“We are the first generation that can end poverty and the last one that can take steps to avoid the worst impacts of climate change.” With these words, the former United Nations Secretary-General Ban Ki-moon never tired of pushing a new reference framework that unites the fight against poverty and the drive to combat climate change. He achieved his goal in September 2015 when the United Nations General Assembly adopted the 2030 Agenda for Sustainable Development.

Social Watch Philippines (SWP), in partnership of the United Nations Children’s Fund (UNICEF) conducted a policy discussion entitled 'Universal Social Protection Floor (USPF): What's in it for us?', last April 26 to be participated in by the International Labor Organization (ILO), key national government agencies, CSO representatives, academics,  civil society organizations and other stakeholders.

The USPF is a set of basic social security guarantees that covers essential health care, income security for children, for persons of working age but are unable to earn sufficient income due to illness, unemployment, maternity and disability as well as for older persons. Furthermore, the Philippines is a signatory to the attainment of the United Nations sponsored Sustainable Development Goals (SDGs) of which the implementation of the USPFs falls under (target 1.3 of Goal 1 on ‘ending poverty in all its forms everywhere.’)

The United Nations Secretary-General Antonio Guterres challenged participants at the 61st Commission on the Status of Women (CSW 61) in March 2017: “Do not let us at the UN off the hook. Keep our feet to the fire.” Many civil society organizations (CSOs) are doing just that –  calling for more from the CSW.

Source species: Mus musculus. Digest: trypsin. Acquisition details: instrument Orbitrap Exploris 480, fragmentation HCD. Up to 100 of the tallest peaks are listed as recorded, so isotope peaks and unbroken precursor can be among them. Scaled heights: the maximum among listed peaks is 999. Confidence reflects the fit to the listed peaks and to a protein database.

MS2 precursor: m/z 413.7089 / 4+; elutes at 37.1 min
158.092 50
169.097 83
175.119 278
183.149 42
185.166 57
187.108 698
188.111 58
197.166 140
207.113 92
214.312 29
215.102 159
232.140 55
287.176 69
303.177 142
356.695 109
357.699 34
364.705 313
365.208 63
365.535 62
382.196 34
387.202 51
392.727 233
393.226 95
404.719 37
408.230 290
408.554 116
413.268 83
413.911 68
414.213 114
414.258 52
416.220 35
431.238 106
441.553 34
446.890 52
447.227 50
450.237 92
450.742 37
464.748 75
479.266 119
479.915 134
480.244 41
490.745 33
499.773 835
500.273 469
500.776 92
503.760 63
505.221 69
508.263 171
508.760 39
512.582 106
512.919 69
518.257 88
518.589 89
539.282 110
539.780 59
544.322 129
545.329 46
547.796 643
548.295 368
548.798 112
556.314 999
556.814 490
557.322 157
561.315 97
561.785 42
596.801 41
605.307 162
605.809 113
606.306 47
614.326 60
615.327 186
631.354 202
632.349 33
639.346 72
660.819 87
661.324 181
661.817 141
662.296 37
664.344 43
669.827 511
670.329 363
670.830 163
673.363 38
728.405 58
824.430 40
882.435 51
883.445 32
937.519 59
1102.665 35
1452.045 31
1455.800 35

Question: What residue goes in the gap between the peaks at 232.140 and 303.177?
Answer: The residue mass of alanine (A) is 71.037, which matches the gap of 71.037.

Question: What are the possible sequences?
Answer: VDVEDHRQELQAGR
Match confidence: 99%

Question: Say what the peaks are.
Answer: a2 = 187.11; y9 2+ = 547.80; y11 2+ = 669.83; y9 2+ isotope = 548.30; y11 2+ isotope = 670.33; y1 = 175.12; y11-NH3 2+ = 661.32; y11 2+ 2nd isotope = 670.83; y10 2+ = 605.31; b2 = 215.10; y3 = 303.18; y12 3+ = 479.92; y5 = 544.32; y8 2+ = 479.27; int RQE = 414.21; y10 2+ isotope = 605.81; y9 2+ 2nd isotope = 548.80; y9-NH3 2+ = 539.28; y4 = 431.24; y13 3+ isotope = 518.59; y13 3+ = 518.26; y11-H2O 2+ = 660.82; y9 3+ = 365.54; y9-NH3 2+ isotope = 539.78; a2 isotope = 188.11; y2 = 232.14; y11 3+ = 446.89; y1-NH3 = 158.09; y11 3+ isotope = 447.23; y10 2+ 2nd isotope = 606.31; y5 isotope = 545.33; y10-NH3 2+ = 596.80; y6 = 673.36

At CSW 61, Dalia Leinarte, Chair of the Committee on the Elimination of Discrimination against Women (CEDAW) said, “[l]inking the [CEDAW] Convention to the 2030 Agenda [for Sustainable Development] has great potential in advancing women’s economic empowerment and enables the Committee to support States in implementing the [Sustainable Development Goals] SDGs.”

All major presidential candidates promise in their platforms to increase the French development cooperation contribution to 0.7 per cent of GDP and yet "I bet you a bottle of champagne that whoever gets elected, when we gather again five years from now that promise will not have been met".

Jean-Michel Severino, the author of the bet, was speaking on behalf of Emmanuel Macron in a public debate about French international relations and development cooperation among representatives from the five leading presidential candidates, a contest so close that four of them are deemed likely to pass to the second and final round next May.

Eurodad published a new report on public development banks, entitled "Public development banks: towards a better model".

The report draws on a wide range of existing research and finds there are four main roles that public development banks (PDBs) can play to improve the impact of the financial sector on development.

Public development banks (PDBs) are enjoying a resurgence. The global financial and economic crisis has stimulated new interest in PDBs, particularly given the important role they play in providing counter-cyclical financing when private capital is in short supply. In recent years, several countries have established new national and multilateral PDBs, and at the global level they have been recognised for the role they play in the United Nations Financing for Development process.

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